The CCPA does not require you to know or to ask how old your consumers are, but if you have actual knowledge or a strong reason to know that a consumer is under age 16, you need to obtain an opt in before selling their personal information rather than providing an opportunity to opt out of sales. Different rules apply for consumers younger than age 13 versus those aged 13, 14 and 15.
If a child is younger than age 13, an opt in to sales needs to come from their parent or guardian, and you need to verify that person’s status as the parent or guardian using a reasonable and documented method. For example, you can obtain a sworn statement that is signed and mailed or scanned, confirm using a payment card, or check and then delete a copy of a government ID. Note these rules are different than the rules for verifying an adult consumer’s identity where the CCPA encourages you to do so without requesting new or sensitive information such as a government ID.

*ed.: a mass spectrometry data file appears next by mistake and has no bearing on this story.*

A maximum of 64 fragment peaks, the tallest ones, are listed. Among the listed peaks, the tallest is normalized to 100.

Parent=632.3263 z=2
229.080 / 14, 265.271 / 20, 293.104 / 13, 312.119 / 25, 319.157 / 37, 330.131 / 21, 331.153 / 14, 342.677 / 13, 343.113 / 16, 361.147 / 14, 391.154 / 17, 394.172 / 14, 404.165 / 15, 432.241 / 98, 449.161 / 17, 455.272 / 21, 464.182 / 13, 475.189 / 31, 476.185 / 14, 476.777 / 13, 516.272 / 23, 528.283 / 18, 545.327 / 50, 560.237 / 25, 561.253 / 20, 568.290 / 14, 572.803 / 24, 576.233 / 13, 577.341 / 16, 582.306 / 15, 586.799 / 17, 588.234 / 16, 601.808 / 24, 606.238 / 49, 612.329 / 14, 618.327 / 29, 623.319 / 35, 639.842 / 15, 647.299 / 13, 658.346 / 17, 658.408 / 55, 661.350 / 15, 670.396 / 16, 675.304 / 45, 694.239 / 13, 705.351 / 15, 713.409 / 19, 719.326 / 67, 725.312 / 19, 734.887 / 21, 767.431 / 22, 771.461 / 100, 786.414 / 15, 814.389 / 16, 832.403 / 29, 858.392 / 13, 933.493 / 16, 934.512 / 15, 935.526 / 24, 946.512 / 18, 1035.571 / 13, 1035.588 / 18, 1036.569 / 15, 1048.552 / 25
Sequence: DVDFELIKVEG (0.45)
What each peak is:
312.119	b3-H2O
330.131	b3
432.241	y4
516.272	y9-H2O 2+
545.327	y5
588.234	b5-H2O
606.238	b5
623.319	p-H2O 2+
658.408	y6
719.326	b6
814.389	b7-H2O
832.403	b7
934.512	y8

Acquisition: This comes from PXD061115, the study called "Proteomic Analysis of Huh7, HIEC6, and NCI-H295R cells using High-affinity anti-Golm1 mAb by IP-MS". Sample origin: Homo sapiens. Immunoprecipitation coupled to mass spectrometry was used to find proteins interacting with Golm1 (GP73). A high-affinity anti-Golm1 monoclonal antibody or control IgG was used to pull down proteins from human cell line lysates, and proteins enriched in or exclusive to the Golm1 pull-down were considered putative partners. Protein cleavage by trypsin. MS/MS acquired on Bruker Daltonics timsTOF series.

For children aged 13-15, the child him or herself can opt in using the same double opt-in procedures that apply to adults who opt in after opting out of data sales. For opt-ins for children of any age, always inform the parent or child of their right to opt out again later, and how to do so.
While there are similarities between the CCPA and the federal children’s privacy law called the Children’s Online Privacy Protection Act, or COPPA, compliance with the federal law is not a substitute for compliance with the CCPA, and vice versa. In other words, even if you obtain parental consent under the CCPA, you must continue to comply with COPPA.